I was always that student that freaked out in tutorials when everyone else would talk about all their experience they had in the industry. In my second year of uni, I decided that I would join my peers in my interning journey. With bright eyes and ready to conquer the world of PR, I started my very first internship experience.
I went in on my first day with the expectation that I would gain an abundance of knowledge and experience. Sure, I knew I would probably have to make some coffees and maybe do some admin tasks, but I didn’t care because my resume would thank me later on. Boy was I wrong.
I interned at this agency for three months, where the most important task I did was clean the showroom. I was not taught anything about the industry or daily operations, rather, I was used as an unpaid receptionist. At the time, I didn’t have the confidence to speak up for myself, or have the knowledge that this company was acting illegally. At the completion of my internship, I vowed that I would never ever work in the field of PR because it had been completely ruined for me.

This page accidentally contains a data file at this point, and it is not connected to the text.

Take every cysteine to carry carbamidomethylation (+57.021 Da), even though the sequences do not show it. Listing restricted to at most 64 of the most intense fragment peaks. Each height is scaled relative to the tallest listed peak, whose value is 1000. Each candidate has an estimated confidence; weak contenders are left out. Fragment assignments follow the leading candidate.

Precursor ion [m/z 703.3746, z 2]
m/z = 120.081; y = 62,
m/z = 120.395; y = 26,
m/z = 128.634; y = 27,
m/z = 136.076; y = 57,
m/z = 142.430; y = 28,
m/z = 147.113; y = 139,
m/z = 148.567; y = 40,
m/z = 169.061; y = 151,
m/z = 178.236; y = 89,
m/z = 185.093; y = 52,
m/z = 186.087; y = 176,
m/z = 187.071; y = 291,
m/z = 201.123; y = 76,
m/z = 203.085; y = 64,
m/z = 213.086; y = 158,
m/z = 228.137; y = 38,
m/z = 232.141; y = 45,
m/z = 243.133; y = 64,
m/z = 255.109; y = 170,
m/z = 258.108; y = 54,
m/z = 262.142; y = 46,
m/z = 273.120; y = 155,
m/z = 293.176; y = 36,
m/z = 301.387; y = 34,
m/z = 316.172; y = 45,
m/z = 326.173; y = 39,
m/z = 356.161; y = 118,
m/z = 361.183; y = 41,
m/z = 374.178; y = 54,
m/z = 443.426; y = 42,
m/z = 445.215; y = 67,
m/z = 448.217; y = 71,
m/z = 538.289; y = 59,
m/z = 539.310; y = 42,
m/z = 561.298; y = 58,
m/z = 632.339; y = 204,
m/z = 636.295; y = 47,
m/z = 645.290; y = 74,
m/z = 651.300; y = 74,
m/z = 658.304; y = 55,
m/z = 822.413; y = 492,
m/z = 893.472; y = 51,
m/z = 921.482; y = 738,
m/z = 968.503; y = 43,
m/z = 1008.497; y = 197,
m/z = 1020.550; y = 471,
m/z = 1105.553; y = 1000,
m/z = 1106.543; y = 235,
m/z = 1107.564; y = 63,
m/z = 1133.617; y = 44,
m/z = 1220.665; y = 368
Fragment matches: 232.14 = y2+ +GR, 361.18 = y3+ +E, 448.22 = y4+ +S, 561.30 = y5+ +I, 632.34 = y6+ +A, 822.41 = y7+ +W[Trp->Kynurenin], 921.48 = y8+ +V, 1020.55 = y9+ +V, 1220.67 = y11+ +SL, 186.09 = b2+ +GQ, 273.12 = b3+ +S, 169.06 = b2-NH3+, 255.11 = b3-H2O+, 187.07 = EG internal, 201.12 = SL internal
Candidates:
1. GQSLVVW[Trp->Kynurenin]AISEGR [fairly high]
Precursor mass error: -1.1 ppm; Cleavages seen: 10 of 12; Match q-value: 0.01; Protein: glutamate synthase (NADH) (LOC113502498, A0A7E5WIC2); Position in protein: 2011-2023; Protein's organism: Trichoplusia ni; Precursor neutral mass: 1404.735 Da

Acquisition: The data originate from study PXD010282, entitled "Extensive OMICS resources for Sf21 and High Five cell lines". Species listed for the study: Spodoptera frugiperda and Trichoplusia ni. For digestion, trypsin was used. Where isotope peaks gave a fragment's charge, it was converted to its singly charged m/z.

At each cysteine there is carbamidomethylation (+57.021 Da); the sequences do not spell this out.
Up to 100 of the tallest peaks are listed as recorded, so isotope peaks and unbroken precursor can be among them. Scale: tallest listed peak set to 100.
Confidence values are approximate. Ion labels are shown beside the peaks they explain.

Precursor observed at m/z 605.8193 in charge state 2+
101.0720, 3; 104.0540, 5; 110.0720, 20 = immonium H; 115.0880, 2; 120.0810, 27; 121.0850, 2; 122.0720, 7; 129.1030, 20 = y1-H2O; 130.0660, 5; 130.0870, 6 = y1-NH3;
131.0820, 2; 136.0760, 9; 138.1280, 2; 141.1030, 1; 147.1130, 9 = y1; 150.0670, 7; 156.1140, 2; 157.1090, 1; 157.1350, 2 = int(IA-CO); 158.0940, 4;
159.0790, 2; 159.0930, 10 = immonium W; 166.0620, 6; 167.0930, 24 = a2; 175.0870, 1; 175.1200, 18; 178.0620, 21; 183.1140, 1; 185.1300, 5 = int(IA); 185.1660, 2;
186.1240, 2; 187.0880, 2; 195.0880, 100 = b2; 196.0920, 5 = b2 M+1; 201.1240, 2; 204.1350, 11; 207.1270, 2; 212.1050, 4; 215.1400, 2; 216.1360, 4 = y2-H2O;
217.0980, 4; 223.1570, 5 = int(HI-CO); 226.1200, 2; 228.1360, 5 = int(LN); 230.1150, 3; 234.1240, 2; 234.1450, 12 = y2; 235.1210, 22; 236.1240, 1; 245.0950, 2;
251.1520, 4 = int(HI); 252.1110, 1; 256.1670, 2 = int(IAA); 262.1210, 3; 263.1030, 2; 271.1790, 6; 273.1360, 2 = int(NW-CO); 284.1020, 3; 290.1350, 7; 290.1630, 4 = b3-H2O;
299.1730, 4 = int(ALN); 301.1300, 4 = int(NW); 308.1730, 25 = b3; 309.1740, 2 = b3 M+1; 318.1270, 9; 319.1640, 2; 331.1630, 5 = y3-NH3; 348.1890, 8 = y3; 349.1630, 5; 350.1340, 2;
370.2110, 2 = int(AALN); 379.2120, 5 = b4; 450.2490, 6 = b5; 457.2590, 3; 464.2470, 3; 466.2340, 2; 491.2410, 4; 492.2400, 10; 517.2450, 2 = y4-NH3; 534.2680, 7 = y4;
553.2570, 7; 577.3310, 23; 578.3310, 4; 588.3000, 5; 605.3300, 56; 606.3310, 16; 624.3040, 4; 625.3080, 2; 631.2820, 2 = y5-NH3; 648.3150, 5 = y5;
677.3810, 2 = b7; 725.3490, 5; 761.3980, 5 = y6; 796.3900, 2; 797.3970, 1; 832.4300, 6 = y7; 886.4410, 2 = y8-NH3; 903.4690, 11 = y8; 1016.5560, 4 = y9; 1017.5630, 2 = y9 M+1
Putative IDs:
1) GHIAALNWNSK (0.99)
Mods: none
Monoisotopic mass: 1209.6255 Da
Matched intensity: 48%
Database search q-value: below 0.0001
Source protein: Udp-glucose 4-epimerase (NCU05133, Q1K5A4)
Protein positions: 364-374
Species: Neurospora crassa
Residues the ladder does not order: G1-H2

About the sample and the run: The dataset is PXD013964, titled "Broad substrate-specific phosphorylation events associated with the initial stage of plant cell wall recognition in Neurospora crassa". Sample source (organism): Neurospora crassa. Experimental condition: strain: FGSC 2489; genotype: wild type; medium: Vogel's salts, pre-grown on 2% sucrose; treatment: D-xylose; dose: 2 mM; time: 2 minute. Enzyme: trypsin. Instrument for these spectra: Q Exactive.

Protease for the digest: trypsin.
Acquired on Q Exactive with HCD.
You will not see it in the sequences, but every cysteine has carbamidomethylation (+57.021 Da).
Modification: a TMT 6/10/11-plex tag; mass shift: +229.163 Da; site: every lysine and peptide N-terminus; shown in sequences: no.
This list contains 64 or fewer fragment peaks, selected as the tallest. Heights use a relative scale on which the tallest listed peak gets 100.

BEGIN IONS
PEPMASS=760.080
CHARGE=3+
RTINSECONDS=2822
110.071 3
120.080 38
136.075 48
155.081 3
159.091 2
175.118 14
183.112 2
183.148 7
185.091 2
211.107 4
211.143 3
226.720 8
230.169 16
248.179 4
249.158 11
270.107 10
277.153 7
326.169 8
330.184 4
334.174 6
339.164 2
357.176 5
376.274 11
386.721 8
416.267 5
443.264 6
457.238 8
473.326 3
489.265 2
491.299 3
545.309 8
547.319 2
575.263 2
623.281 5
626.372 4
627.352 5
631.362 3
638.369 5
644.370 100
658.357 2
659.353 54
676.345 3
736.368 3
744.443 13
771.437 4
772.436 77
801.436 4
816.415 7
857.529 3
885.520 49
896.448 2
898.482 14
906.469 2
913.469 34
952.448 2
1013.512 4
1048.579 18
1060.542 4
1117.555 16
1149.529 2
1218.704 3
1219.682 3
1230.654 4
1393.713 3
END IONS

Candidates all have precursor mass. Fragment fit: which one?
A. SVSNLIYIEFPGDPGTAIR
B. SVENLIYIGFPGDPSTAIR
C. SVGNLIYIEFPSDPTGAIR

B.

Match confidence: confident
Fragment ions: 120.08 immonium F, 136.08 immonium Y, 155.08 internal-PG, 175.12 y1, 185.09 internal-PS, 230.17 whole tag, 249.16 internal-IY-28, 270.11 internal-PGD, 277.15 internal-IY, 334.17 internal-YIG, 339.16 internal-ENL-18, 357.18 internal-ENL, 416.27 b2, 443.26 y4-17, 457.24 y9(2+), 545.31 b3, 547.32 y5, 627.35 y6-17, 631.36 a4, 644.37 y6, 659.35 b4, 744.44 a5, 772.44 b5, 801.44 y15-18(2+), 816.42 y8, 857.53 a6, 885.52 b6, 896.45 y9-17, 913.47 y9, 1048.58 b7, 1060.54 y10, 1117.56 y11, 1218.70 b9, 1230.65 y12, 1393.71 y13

Step forward two years. I am sitting in one my media classes and my tutor started talking about intern legal rights. She spoke about how to seek ethical experiences, and how to stand up for yourself if you feel like you are being exploited. GAME CHANGER.
I saw internships in a new light – I understood what questions I needed to ask at the initial interview to determine if the internship would be a structured programme or not, and most importantly, I knew that if I felt I was being exploited, there were strategies to overcome this.
Read more about my internship journey in Part 2
Written by Ekala Tarei